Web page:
If I follow Steve's accusation correctly, he's saying that Dr. White is inconsistent because:
1) Dr. White distinguishes between "truly religious" Muslims and "nominal" Muslims; but
2) Dr. White criticizes others for saying that ISIS are "true Muslims," because Dr. White states that there is no coherent standard for true Islam.
I can see why Steve might mistakenly believe that these two things are inconsistent with one another. It might sound like Dr. White is saying "you have to distinguish between true Muslims and others," while simultaneously saying, "there is no way of identifying true Muslims."
Unfortunately, Steve has overlooked an important distinction. There's a distinction between nominalism and sincere belief that is distinguishable from the difference between correct and incorrect belief.
By analogy, we see numerous nominal Christians - Christians who identify themselves as such and maybe go through a lot of the motions, but do so for reasons of cultural or personal convenience rather than because they have any actual conviction of the truth.
We also see folks who are in heretical sects (like Roman Catholicism, Mormonism, etc.) that call themselves Christian, but which aren't truly Christian. Even within these sects, we have "true believers" and "nominal" members. Yet those who zealously embrace all of Rome's false doctrines are not "true Christians," even though they are not nominal.
When Dr. White rejects the "all Muslims are terrorists" assertion, he could do so on two different grounds:
1) Nominalism vs. True Believers
2) Multiple Competing Sects of Islam
In other words, John Doe in Riyad may be a Muslim simply because that's what everyone around him is, and if he did something different, he'd get himself into trouble. He doesn't really believe all the stuff they say, and there's no way he's ever going to put his life on the line for Islam.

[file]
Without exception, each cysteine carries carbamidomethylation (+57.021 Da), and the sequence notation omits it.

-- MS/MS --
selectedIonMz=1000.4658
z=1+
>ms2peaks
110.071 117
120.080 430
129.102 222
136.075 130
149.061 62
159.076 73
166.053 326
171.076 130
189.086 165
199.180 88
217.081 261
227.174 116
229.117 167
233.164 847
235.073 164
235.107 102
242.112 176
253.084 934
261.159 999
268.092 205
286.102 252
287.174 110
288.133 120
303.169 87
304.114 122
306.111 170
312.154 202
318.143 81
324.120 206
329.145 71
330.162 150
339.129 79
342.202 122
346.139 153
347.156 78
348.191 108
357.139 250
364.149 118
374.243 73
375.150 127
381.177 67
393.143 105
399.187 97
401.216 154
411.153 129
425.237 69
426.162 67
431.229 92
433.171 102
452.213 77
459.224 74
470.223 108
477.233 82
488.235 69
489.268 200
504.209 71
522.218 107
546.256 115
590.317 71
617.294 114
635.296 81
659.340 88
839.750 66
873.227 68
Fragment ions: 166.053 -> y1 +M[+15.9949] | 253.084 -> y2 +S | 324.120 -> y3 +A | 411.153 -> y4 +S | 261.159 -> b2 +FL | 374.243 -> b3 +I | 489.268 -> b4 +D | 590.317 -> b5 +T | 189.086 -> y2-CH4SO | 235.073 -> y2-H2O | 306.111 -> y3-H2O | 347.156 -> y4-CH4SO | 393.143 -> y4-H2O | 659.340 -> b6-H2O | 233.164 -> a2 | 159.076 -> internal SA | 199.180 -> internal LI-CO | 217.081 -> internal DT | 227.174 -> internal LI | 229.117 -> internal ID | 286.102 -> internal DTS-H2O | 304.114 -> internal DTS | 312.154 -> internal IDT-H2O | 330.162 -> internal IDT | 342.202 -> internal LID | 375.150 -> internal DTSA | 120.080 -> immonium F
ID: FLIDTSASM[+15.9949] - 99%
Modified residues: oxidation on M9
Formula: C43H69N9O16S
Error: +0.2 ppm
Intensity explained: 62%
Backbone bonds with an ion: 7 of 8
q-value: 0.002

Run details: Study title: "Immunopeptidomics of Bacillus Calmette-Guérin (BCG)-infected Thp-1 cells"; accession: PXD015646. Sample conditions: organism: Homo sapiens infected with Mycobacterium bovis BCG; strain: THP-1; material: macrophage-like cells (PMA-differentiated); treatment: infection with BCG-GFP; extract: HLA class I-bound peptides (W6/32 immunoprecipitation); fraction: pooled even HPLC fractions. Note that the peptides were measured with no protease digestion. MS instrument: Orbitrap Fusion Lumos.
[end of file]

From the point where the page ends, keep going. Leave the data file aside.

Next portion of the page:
On the other hand, Jane Doe in Jakarta may be a devout Muslims who sincerely believes the tenets of her particular sect. But if her sect is Ahmadiyya, then she's never going to commit an act of terror, because her beliefs are contrary to such acts.
Both John and Jane are counter-examples to the "all Muslims are terrorists" assertion, but for different reasons. These reasons aren't self-contradictory, they are complementary.
The person who say, "all Muslims are terrorists," has to say both that nominal Muslims aren't really Muslims and also that sects that oppose terrorism aren't really Muslim sects. It's much harder to make a case for the latter point, and that's the point that Dr. White has been primarily addressing.
It's to his credit that TFan attempts to provide a reasonable response. By way of reply:
i) First of all, I can't overlook a distinction which White failed to make. TFan is drawing a distinction that White never made. Assuming it's a valid distinction, that's something that White should have done to clarify his real position.
ii) Keep in mind that I, for one, have never said "all Muslims are terrorists." Although there are people who say that, exclusive focus on disproving that assertion becomes evasive.